And that, yes, the network wars is very, very real. Tired of all the gushing over PBB [that is a reality show???], I was going to let on that I'm really Kapuso [sort of]. Good thing I didn't.

After all, I couldn't risk another bad haircut.

October 15, 2007

Earth Prayers

Bloggers Unite - Blog Action Day

In the '90s, I came across this wonderful book of poems and prose about Mother Earth. Compiled into Earth Prayers, the book eventually spawned a collection of music, aptly titled Earth Songs. If anything, the book led me on a merry, inspiring search for Native American wisdom and writings. I'm sharing some with you guys in observance of Blog Action Day...

Oh Great Spirit [Chief Yellow Lark, Lakota Tribe]

Oh Great Spirit
Whose voice I hear in the winds,
And whose breath gives life to all the world, hear me!
I am small and weak,
I need your strength and wisdom.

Let me walk in beauty, and make my eyes
ever behold the red and purple sunset.
Make my hands respect the things you have made
and my ears sharp to hear your voice.

Make me wise so that I may understand
the things you have taught my people.
Let me learn the lessons you have hidden
in every leaf and rock.

I seek strength, not to be greater than my brother
but to fight my greatest enemy--myself.
Make me always ready to come to you
with clean hands and straight eyes.

So when lilfe fades, as the fading sunset
my spirit may come to you
without shame.

Earth Prayer [Black Elk, Oglala Sioux]

Grandfather, Great Spirit, once more behold
me on earth and lean to hear my feeble voice.
You lived first, and you are older than all
need, older than all prayer. All things belong
to you--the two-legged, the four-legged, the
wings of the air, and all green things that live.

You have set the powers of the four quarters
of the earth to cross each other. You have
made me cross the good road and the road of
difficulties, and where they cross, the place is
holy. Day in, day out, forevermore, you are
the life of things.

Hey! Lean to hear my feeble voice.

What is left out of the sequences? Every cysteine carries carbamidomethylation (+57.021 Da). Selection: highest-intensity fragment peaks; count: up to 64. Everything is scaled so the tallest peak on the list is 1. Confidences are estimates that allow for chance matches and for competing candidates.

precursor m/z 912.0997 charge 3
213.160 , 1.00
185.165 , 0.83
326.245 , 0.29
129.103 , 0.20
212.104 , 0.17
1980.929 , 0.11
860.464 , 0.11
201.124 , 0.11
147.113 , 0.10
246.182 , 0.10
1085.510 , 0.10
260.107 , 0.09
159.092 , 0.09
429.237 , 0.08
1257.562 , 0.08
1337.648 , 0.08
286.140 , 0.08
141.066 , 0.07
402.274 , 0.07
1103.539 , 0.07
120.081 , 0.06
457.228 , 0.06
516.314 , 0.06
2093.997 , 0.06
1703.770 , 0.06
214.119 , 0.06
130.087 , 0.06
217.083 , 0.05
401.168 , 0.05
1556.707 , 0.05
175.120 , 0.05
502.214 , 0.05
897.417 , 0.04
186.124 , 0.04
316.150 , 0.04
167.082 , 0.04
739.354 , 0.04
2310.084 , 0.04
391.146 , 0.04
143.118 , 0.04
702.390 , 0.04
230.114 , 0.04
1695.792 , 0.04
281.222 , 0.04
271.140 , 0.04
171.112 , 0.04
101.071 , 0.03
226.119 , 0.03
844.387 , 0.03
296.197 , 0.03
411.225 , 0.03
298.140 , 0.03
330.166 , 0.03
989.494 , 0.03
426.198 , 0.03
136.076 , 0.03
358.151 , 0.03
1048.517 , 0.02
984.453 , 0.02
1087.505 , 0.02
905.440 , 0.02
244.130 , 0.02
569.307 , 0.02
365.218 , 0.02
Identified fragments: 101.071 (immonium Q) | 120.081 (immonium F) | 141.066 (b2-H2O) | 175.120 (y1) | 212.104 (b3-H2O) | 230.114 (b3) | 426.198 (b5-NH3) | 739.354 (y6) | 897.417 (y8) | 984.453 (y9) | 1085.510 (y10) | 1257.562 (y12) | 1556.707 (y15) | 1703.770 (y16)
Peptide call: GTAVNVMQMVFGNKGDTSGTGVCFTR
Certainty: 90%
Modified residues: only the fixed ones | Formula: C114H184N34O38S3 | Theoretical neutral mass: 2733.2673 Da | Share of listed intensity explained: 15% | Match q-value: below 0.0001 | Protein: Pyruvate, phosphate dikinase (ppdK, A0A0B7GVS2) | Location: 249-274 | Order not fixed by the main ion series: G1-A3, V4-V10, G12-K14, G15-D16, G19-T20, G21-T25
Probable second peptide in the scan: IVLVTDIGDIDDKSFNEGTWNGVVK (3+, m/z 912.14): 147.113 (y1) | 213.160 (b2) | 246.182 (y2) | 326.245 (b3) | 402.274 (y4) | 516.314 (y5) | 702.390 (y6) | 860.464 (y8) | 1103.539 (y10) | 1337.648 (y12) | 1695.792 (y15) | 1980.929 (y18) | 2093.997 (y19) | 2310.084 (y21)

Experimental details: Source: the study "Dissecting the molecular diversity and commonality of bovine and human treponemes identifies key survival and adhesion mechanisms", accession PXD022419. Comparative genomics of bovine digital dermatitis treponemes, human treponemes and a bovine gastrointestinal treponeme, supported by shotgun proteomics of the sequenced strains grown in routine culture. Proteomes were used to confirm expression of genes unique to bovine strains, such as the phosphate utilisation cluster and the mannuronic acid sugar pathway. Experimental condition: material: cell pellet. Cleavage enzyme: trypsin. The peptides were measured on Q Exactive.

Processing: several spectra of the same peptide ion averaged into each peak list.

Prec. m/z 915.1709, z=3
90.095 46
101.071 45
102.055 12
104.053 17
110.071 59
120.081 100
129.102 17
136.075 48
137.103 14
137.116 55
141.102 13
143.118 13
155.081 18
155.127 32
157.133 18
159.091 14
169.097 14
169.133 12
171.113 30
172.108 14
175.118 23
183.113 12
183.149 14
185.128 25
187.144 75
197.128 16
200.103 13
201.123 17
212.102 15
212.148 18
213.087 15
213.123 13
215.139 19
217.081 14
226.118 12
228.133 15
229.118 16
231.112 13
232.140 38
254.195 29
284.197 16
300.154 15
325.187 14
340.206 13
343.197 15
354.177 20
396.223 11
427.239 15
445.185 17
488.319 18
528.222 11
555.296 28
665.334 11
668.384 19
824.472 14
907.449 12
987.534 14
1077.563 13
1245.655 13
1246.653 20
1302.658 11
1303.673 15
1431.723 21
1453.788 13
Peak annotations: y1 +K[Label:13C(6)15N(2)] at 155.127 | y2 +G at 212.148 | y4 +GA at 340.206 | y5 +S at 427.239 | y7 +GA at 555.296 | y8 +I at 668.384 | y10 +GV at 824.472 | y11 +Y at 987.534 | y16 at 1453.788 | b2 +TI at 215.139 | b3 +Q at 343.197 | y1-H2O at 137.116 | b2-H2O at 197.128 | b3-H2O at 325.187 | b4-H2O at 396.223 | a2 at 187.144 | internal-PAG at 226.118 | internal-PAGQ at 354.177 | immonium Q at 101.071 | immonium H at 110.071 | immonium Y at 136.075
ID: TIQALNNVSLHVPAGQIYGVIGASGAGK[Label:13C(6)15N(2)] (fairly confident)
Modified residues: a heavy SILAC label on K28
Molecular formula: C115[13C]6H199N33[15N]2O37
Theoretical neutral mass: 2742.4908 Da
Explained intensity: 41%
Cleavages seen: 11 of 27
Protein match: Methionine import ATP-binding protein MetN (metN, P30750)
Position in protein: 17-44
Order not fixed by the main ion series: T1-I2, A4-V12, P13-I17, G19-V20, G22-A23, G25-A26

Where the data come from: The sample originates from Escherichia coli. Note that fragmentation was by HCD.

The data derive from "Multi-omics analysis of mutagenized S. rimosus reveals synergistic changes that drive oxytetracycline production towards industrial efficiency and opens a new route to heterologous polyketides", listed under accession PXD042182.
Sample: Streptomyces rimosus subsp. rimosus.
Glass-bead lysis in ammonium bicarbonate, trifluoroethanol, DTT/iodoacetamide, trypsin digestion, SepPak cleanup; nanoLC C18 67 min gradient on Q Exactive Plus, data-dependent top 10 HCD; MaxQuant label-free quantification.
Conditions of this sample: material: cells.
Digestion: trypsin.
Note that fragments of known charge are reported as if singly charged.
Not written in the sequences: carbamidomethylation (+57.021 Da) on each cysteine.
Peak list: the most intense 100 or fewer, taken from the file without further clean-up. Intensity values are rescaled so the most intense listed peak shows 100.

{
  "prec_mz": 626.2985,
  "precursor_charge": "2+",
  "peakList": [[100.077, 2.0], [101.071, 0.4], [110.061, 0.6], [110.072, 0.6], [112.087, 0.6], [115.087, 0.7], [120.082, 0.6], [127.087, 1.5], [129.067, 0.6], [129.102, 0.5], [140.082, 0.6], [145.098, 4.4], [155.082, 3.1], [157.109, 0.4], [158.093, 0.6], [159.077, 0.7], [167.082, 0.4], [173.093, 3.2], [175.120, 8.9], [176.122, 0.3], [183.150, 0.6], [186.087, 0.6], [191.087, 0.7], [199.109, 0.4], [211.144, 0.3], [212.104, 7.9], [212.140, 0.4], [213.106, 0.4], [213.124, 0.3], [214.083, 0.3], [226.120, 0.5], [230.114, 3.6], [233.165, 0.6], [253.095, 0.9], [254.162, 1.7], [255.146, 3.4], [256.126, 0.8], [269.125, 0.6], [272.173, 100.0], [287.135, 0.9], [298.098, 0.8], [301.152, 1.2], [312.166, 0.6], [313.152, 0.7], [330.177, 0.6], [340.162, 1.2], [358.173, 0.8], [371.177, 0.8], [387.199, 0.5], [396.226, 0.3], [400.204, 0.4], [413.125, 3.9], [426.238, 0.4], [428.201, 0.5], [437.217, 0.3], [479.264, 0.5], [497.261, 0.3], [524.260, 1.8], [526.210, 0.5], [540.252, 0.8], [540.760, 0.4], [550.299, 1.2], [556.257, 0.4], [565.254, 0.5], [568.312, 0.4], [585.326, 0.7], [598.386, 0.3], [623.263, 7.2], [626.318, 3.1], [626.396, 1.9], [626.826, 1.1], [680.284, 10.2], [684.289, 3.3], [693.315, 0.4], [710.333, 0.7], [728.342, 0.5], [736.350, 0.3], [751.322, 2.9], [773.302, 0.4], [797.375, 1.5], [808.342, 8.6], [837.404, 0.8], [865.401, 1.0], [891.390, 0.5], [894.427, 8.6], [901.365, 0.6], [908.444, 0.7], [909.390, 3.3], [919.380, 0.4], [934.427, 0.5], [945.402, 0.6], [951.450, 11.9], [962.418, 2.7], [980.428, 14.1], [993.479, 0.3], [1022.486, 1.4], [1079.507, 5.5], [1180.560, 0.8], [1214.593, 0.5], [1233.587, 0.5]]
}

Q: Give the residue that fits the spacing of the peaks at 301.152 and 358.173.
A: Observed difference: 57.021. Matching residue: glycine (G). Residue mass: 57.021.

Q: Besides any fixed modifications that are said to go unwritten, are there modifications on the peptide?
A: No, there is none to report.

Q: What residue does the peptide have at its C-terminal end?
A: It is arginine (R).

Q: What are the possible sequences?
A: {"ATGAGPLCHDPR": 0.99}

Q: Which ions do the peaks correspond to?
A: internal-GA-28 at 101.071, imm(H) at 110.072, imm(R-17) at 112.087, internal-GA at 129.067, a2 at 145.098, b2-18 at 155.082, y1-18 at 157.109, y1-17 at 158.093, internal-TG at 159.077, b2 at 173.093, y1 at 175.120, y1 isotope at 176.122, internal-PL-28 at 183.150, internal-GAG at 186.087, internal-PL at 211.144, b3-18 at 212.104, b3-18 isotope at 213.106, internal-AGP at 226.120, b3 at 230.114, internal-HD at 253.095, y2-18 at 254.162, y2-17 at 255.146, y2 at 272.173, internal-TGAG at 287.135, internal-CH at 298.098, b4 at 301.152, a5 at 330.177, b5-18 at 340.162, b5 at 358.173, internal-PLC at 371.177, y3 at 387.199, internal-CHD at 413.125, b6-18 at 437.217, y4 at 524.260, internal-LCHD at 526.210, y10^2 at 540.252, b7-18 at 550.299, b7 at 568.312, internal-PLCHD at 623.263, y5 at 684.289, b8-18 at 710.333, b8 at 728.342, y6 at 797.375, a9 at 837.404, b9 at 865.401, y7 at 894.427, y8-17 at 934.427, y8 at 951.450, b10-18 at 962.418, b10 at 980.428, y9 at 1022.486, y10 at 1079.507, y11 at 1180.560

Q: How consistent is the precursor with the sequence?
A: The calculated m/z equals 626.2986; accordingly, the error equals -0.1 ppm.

At the center of the sacred hoop
You have said that I should make the tree to bloom.

With tears running, O Great Spirit, my Grandfather,
With running eyes I must say
The tree has never bloomed.

Here I stand, and the tree is withered.
Again, I recall the great vision you gave me.

It may be that some little root of the sacred
tree still lives.
Nourish it then
That it may leaf
And bloom
And fill with singing birds!

Hear me, that the people may once again
Find the good road
And the shielding tree.

October 14, 2007

Memory Gap?

You know how it is: you misplace your phone and you pester someone to ring you up so you would know. Or you turn the house inside out for that elusive pair of glasses only to realize that it's been sitting on your head all along.

Similar things have happened to me countless times before, and when I do, those around me invariably point to my "getting on in years" as the culprit. As if forty is old.

But since 40 is the new thirties, and since I can't attribute my forgetfulness to a. depression; b. dementia; and c. side effects of strokes, injury and alcoholism, I have found ready answer in d. side effects of drugs.

Not that I am--or was--a junkie. I had my fair share of anaesthesia when they were prepping me for C-Section, and those who'd taken the route before me swore how surgery affected their memory. In any case, if I make a fool of myself and do the following:

1. Forget to rinse off the conditioner [and go to the office wondering why my hair is particularly slippery-smooth];